If you want to watch Thin, definitely watch Dying to Be Thin with it. For more information on what it's like to be trapped in the hell of an eating disorder, read Lauren Greenfield's companion book to the DVD, also titled Thin. And for information on what causes eating disorders and how people deal with life after them, read Gaining: The Truth About Life After Eating Disorders.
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23 of 26 people found the following review helpful By Melissa on July 8, 2001
Format: VHS Tape
I was so impressed with Dying to be Thin. I am a graduate student and I used this video while presenting on disordered eating in adolescence. My classmates and professor seemed very receptive to the video. This would be a great video to show to girls ages 15 and up. It focuses on anorexia and bulimia as well as treatments for both.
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9 of 9 people found the following review helpful By botti fan on January 21, 2004
Format: VHS Tape
This video shows exactly what it's like to have an eating disorder. I now have a better understanding. I'm not a sufferer of anorexia or bulimia, but I do know that this shows what can happen if you are a sufferer and effective ways to treat the disorders. I watched this because psychology is my area of interest, but I would recommend this. It could be a very valuable teaching tool.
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19 of 23 people found the following review helpful By A Customer on January 2, 2002
Format: VHS Tape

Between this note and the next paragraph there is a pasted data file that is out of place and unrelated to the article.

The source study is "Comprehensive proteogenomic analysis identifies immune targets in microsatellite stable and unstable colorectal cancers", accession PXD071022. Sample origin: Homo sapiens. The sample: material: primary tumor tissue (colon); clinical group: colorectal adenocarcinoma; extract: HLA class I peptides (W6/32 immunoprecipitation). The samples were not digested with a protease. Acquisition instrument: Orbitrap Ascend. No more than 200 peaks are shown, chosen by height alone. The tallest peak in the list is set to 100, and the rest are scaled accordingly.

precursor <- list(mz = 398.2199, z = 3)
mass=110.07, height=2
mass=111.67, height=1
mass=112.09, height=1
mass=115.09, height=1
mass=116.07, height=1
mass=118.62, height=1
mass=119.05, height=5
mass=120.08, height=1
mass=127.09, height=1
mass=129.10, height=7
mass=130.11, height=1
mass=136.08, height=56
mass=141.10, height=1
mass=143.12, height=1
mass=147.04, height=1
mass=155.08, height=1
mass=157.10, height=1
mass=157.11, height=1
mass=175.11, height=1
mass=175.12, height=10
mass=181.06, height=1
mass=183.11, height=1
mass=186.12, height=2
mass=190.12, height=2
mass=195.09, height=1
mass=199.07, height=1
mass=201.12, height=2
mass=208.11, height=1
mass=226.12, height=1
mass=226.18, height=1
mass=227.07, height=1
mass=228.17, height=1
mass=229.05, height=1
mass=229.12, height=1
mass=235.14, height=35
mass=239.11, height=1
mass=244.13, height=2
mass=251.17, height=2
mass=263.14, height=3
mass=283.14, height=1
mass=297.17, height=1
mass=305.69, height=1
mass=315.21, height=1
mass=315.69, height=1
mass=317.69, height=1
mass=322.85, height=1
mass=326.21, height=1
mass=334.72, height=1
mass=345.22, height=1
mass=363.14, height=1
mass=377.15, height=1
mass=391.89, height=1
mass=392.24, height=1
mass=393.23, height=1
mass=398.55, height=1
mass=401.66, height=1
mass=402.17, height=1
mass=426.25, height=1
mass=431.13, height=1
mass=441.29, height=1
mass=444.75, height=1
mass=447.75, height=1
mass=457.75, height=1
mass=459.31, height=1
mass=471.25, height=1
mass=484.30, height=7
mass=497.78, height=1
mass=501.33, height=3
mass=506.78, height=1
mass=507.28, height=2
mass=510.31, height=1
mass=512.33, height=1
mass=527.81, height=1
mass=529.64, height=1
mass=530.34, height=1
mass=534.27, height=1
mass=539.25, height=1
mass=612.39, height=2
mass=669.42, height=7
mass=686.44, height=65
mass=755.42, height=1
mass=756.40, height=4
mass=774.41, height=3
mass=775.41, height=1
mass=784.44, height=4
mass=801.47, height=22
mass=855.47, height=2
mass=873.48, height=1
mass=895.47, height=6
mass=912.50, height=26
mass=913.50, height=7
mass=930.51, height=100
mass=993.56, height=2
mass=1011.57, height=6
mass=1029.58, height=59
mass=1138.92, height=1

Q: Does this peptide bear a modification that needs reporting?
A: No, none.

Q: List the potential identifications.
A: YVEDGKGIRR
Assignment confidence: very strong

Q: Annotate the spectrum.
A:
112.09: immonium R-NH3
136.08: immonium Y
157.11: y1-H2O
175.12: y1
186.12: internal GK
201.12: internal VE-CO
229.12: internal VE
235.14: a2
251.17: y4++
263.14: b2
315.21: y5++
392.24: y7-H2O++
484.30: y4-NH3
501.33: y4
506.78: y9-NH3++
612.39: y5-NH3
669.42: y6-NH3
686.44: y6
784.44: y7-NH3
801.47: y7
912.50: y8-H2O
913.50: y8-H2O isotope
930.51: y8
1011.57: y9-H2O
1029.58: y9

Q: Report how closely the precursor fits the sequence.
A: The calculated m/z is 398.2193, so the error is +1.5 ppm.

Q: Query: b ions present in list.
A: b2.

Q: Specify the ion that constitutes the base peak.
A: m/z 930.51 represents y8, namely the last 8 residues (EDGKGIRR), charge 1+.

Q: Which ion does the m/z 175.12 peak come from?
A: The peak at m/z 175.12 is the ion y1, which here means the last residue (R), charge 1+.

I had first watched it on the Internet when it first came out, but than saw it again in an eating disorder unit. I found it to be very straight forward. It speaks of the facts concerning eating disorders without any of the other garbage. It gave me a better persepective of what was down the road for me and what the eating disorder had already done.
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16 of 20 people found the following review helpful By J. M WILINSKY VINE VOICE on January 22, 2006
Format: DVD Verified Purchase
I have been involved with the analysis of eating disorders for decades, as well as being involved with ballet and athletics, so I feel qualified to comment on this. I was quite surprised and disappointed when this dvd opened with a scathing reproach of all of ballet for promoting disease and destruction in young women. This distorted view is actually corrected later in the program, and the efforts of those in ballet to promote the best possible health of dancers are shown. In this competitive world people will sometimes go too far and make mistakes, but that is not the way it has to be. To be a successful dancer or athlete, excellent stength and health are required. A ballerina must have perfect muscle strength and tone and very strong bones, not just light weight(when lifting a ballerina you must not get the feeling that her ribs will crack! Do you really think ten pounds one way or the other make such a difference?). We also find some confusion here in what constitutes a psychiatric disorder and what is poor judgement. This is a very important distinction in eating problems. Anorexia nervosa is primarily characterized by a distortion of self image and not just by an effort to lose weight. We are shown the cases of a few women who just decided they were making some diet mistakes and decided not to remain excessively thin. One of these young ladies was said to have anorexia. Then why did she have a complete understanding of her body composition and decide on her own to fix it? Other more serious cases requiring psychiatric intervention are also presented. The program does discuss one important aspect that is not discussed elsewhere enough and that is eating disorders among men. Some conjecture is offered as to why it occurs less often among men than women.Read more ›